"Seeing a Philadelphia Vireo is a real treat! The bird was in a group with an Eastern Phoebe and a Great Crested Flycatcher. Over the dipping pond Belted Kingfishers put on an aerial display, rattling loudly." - Second Saturday Bird Walk August 12, 2017 at Rocky River Nature Center Report
Midsummer can be a slow time for birding, but not on this pleasant sunny day. A highlight among the 52 species observed was a Red-breasted Nuthatch singing high in a tree. Other avian treasures were four species of thrush and a Yellow-billed Cuckoo. - July 2017
A singing Veery, pairs of Wood Thrushes and Yellow Warblers feeding their young, and an Acadian Flycatcher on the nest were just a few of the rewards for walking through a cloudburst. The final attraction was a Belted Kingfisher toiling mightily to swallow a large fish.
In 2017, we saw an Acadian Flycatcher and a Cedar Waxwing on their nests plus singing Veeries highlighted this perfect June day. A slightly downy juvenile Barred Owl was another great find. A pair of Pileated Woodpeckers excavated holes in an old tree. Being summer, flycatchers are back, five species seen. What will we see in 2018?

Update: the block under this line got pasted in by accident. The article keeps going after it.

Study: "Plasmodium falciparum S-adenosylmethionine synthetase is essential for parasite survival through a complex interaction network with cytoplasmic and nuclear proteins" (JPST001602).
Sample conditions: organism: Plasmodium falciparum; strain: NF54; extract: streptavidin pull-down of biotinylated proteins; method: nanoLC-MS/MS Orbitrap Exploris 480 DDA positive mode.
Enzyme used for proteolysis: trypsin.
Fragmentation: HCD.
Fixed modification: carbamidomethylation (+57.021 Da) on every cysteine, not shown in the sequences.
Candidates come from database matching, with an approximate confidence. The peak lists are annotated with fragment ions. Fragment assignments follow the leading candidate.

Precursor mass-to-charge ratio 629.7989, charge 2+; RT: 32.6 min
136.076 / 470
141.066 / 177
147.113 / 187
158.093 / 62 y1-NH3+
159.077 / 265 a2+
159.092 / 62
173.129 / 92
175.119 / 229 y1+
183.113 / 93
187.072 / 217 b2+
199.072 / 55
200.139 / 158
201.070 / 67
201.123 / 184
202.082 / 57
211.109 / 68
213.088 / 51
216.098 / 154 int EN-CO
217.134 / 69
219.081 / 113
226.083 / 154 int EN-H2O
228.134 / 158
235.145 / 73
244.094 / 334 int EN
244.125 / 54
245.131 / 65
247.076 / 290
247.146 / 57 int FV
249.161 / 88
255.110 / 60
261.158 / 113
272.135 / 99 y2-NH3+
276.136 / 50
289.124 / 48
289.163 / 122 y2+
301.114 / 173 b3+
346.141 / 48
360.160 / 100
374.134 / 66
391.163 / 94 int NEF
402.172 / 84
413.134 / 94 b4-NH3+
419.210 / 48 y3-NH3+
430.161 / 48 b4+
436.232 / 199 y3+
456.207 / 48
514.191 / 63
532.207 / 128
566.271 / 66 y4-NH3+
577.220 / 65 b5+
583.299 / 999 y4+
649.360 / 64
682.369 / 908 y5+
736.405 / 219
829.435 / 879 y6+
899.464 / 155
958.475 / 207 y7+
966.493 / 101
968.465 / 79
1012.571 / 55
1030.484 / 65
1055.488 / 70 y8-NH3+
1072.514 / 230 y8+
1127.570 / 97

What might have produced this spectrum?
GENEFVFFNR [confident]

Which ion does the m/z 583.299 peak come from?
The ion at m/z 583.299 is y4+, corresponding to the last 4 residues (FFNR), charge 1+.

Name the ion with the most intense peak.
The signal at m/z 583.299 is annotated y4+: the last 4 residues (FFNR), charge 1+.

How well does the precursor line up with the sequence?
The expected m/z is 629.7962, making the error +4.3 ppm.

Tim Jasinski spotted a number of warbler species in the ravine behind the center, a good start toward the total of 12 warbler species for the evening. The resident Barred Owls called and sat obligingly where all could have a great view. Gray Catbirds and brilliant orange and black Baltimore Orioles sang at many locations.
Most of the birders would say our best bird of the day was an immature Barred Owl. It was on a tree branch about 15 feet high and five feet from the trail. Everyone had unobstructed views of the owlet. Down the trail we then saw one of the parent Barred owls hanging around watching out for the owlet. It was a great day for birding. Many species, many great views, many birds singing.